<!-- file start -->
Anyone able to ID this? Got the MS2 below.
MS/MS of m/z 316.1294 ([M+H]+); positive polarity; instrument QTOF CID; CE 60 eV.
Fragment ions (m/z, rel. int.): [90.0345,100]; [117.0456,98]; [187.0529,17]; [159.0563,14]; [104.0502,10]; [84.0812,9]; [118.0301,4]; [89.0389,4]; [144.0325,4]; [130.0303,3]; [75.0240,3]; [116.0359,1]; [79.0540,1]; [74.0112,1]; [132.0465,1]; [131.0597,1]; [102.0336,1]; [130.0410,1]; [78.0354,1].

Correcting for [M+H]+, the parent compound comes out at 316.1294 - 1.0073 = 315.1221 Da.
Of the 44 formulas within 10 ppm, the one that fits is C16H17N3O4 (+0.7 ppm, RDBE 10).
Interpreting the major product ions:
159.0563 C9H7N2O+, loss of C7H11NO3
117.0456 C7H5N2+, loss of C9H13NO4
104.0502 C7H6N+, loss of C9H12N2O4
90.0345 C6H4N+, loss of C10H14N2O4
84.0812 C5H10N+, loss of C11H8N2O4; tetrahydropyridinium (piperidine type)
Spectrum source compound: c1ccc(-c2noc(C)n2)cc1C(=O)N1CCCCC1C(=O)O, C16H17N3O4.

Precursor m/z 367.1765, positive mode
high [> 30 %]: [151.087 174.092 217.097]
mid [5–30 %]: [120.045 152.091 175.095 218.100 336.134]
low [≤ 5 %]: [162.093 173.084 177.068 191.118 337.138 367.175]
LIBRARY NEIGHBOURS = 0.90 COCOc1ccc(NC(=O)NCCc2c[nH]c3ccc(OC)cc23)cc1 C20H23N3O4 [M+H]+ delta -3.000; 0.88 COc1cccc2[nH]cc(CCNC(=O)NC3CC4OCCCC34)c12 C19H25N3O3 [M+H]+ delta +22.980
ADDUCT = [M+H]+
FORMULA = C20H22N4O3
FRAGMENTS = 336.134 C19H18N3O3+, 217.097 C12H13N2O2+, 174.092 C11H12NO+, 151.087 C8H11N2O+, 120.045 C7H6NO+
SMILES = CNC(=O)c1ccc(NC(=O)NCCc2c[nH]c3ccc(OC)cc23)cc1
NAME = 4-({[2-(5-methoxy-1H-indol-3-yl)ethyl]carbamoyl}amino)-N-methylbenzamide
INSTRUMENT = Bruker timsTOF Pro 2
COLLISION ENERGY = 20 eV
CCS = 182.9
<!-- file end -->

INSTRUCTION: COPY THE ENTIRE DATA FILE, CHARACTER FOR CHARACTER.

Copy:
Anyone able to ID this? Got the MS2 below.
MS/MS of m/z 316.1294 ([M+H]+); positive polarity; instrument QTOF CID; CE 60 eV.
Fragment ions (m/z, rel. int.): [90.0345,100]; [117.0456,98]; [187.0529,17]; [159.0563,14]; [104.0502,10]; [84.0812,9]; [118.0301,4]; [89.0389,4]; [144.0325,4]; [130.0303,3]; [75.0240,3]; [116.0359,1]; [79.0540,1]; [74.0112,1]; [132.0465,1]; [131.0597,1]; [102.0336,1]; [130.0410,1]; [78.0354,1].

Correcting for [M+H]+, the parent compound comes out at 316.1294 - 1.0073 = 315.1221 Da.
Of the 44 formulas within 10 ppm, the one that fits is C16H17N3O4 (+0.7 ppm, RDBE 10).
Interpreting the major product ions:
159.0563 C9H7N2O+, loss of C7H11NO3
117.0456 C7H5N2+, loss of C9H13NO4
104.0502 C7H6N+, loss of C9H12N2O4
90.0345 C6H4N+, loss of C10H14N2O4
84.0812 C5H10N+, loss of C11H8N2O4; tetrahydropyridinium (piperidine type)
Spectrum source compound: c1ccc(-c2noc(C)n2)cc1C(=O)N1CCCCC1C(=O)O, C16H17N3O4.

Precursor m/z 367.1765, positive mode
high [> 30 %]: [151.087 174.092 217.097]
mid [5–30 %]: [120.045 152.091 175.095 218.100 336.134]
low [≤ 5 %]: [162.093 173.084 177.068 191.118 337.138 367.175]
LIBRARY NEIGHBOURS = 0.90 COCOc1ccc(NC(=O)NCCc2c[nH]c3ccc(OC)cc23)cc1 C20H23N3O4 [M+H]+ delta -3.000; 0.88 COc1cccc2[nH]cc(CCNC(=O)NC3CC4OCCCC34)c12 C19H25N3O3 [M+H]+ delta +22.980
ADDUCT = [M+H]+
FORMULA = C20H22N4O3
FRAGMENTS = 336.134 C19H18N3O3+, 217.097 C12H13N2O2+, 174.092 C11H12NO+, 151.087 C8H11N2O+, 120.045 C7H6NO+
SMILES = CNC(=O)c1ccc(NC(=O)NCCc2c[nH]c3ccc(OC)cc23)cc1
NAME = 4-({[2-(5-methoxy-1H-indol-3-yl)ethyl]carbamoyl}amino)-N-methylbenzamide
INSTRUMENT = Bruker timsTOF Pro 2
COLLISION ENERGY = 20 eV
CCS = 182.9